October 26, 1804 Whitehouse Diary - Friday October 26th This morning we had clear & pleasant Weather, We set off early, at 10 oClock we came too, where a party of the Mandan Indians were hunting, & they were encamped in a River bottom which was cover'd with heavy Timber, on the South side of the River, - We found with those Indians an Irishman that belonged to the Northwest Company of Traders. We stop'ed with those Indians about one hour, and then proceeded on our way 'till Night, and encamped, on the South side of the River, Some of the Mandan Indians who we found a hunting this day came and staid with us this night.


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    Construction of Fort Mandan, Meeting with Charbonneau and Sacagawea


    On November 2, 1804, construction of their winter encampment, Fort Mandan, was begun across the river from the main Mandan village. Two days later, they met the French-Canadian trapper Toussant Charbonneau, who had lived amongst the Hidatsa (Minitari) for several years, and wanted to serve the corps as translator. He brought along his young Shoshone wife, the sixteen year old girl we know as Sacagawea. Clark wrote that he was convinced that Charbonneau and his then pregnant wife would be useful in their expedition when spring allowed further movement, as they were about to enter Shoshone territory.

    "[A] french man by Name Chabonah, who Speaks the Big Belley language visit us, he wished to hire & informed us his 2 Squars (squaws) were Snake Indians, we engau (engaged) him to go on with us and take one of his wives to interpret the Snake language," William Clark, November 4, 1804.




    Fort Mandan and the Winter Camp


    With the fort completed by December 24, the men of the Corps of Discovery spent a mostly peaceful winter near the Mandan and Hidatsu nations. Sacagawea gave birth to Jean Baptiste Charbonneau on February 11, 1805. On April 7, 1805, Lewis and Clark led their men out of Fort Mandan on six canoes and two pirogues to continue their journey, now accompanied by the Indian guide, Charbonneau, and her son. They had sent back the large keelboat to St. Louis with samples, journals, and reports.

    December 24, 1804 Gass Diary - Monday 24th. Some snow fell this morning; about 10 it cleared up, and the weather became pleasant. This evening we finished our fortification. Flour, dried apples, pepper and other articles were distributed in the different messes to enable them to celebrate Christmas in a proper and social manner.

    February 11, 1805 Lewis Diary - The party that were ordered last evening set out early this morning. the weather was fair and could wind N. W. about five oclock this evening one of the wives of Charbono was delivered of a fine boy. it is worthy of remark that this was the first child which this woman had boarn and as is common in such cases her labour was tedious and the pain violent; Mr. Jessome informed me that he had freequently adminstered a small portion of the rattle of the rattle-snake, which he assured me had never failed to produce the desired effect, that of hastening the birth of the child; having the rattle of a snake by me I gave it to him and he administered two rings of it to the woman broken in small pieces with the fingers and added to a small quantity of water. Whether this medicine was truly the cause or not I shall not undertake to determine, but I was informed that she had not taken it more than ten minutes before she brought forth perhaps this remedy may be worthy of future experiments, but I must confess that I want faith as to it's efficacy. -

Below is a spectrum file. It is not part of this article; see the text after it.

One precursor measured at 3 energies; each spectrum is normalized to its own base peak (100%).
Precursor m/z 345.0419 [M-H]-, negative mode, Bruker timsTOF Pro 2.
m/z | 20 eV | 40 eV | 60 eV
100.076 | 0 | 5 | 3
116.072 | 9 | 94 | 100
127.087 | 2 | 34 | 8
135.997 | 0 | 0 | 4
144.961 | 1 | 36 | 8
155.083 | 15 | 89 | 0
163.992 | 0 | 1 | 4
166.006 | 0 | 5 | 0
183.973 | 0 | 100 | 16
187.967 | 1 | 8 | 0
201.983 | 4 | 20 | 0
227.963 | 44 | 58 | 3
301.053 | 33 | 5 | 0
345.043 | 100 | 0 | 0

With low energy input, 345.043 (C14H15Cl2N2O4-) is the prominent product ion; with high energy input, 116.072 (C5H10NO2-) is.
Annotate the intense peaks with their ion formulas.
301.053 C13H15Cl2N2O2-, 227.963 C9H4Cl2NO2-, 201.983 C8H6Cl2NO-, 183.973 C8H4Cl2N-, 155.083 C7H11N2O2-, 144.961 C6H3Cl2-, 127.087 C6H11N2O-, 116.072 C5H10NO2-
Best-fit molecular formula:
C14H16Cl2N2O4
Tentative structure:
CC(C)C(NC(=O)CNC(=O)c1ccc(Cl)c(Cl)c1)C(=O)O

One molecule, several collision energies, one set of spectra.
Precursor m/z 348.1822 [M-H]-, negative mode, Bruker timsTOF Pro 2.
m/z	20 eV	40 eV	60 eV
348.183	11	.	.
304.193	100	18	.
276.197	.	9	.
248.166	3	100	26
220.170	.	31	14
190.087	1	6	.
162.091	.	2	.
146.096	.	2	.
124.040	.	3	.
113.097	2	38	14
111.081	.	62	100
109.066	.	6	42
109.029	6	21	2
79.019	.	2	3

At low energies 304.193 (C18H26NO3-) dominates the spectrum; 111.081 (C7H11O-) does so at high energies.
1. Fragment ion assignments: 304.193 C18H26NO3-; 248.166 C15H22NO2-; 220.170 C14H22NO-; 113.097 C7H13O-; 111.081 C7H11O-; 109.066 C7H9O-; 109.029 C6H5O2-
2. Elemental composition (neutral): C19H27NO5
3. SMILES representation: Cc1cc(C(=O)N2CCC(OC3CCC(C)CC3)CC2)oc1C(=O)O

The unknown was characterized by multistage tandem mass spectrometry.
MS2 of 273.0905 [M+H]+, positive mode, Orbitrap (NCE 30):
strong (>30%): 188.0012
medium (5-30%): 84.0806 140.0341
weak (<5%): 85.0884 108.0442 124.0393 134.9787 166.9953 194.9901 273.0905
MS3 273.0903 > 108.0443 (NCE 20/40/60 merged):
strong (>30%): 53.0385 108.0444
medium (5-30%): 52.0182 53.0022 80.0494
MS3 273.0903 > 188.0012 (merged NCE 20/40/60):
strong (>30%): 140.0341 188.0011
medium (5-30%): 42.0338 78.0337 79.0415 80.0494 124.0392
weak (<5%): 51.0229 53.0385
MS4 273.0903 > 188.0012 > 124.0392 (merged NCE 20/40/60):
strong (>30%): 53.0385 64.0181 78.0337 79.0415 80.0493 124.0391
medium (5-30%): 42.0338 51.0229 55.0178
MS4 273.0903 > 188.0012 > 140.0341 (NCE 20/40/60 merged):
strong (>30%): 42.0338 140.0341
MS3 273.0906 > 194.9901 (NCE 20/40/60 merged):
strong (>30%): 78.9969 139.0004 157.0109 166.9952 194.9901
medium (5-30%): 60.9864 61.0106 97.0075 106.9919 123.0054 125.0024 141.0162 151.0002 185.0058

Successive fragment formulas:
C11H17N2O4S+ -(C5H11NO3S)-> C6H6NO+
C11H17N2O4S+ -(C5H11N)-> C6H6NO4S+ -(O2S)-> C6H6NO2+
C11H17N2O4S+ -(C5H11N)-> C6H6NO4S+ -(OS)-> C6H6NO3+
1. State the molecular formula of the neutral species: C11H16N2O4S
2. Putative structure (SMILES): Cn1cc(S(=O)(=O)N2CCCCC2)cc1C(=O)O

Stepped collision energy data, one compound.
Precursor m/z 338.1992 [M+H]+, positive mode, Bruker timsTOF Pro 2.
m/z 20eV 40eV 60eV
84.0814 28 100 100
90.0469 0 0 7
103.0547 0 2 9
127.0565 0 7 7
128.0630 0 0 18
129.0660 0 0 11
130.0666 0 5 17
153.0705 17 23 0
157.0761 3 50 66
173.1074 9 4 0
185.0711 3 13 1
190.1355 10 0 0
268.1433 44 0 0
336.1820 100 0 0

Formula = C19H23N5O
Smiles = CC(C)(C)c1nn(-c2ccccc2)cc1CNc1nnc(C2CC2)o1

April 7, 1805 Lewis Diary - Having on this day at 4 P.M. completed every arrangement necessary for our departure, we dismissed the barge and crew with orders to return without loss of time to S. Louis, a small canoe with two French hunters accompanyed the barge; these men had assended the missouri with us the last year as engages. The barge crew consisted of six soldiers and two [blank] Frenchmen; two Frenchmen and a Ricara Indian also take their passage in her as far as the Ricara Vilages, at which place we expect Tiebeau [Tabeau] to embark with his peltry who in that case will make an addition of two, perhaps four men to the crew of the barge. We gave Richard Warfington, a discharged Corpl., the charge of the Barge and crew, and confided to his care likewise our dispatches to the government, letters to our private friends, and a number of articles to the President of the United States. One of the Frenchmen by the name of [NB?: Joseph] Gravline an honest discrete man and an excellent boat-man is imployed to conduct the barge as a pilot; we have therefore every hope that the barge and with her our dispatches will arrive safe at St. Louis. Mr. Gravlin who speaks the Ricara language extreemly well, has been imployed to conduct a few of the Recara Chiefs to the seat of government who have promised us to decend in the barge to St. Liwis with that view. -